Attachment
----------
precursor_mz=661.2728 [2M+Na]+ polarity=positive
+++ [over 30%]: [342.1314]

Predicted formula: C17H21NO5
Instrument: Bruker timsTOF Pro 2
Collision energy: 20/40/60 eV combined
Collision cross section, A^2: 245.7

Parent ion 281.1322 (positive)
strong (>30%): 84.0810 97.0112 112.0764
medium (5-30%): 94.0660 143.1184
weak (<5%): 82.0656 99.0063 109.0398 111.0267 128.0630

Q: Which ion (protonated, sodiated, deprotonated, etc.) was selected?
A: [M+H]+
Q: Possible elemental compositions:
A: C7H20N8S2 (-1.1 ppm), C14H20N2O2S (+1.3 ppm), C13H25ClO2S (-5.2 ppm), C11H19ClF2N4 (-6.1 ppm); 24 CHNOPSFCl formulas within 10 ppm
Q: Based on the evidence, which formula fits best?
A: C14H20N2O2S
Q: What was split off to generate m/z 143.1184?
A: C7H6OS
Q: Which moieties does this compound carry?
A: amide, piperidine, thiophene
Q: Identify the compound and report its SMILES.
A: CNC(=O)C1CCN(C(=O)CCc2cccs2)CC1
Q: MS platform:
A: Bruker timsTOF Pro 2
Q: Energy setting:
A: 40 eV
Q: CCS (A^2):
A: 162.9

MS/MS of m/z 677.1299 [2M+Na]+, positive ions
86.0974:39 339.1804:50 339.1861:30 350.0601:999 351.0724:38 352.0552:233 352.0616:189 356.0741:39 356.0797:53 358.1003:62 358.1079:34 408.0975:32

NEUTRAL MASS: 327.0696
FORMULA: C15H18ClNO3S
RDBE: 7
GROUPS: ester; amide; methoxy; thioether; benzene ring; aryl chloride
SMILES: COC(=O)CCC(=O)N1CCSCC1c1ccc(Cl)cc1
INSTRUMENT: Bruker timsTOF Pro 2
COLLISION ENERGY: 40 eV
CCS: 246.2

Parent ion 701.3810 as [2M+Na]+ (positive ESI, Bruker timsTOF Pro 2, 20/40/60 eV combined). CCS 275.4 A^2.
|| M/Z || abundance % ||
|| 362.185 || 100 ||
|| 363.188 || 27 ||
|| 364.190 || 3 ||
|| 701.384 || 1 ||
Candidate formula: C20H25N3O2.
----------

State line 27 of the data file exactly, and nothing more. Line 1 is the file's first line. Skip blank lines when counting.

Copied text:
Q: CCS (A^2):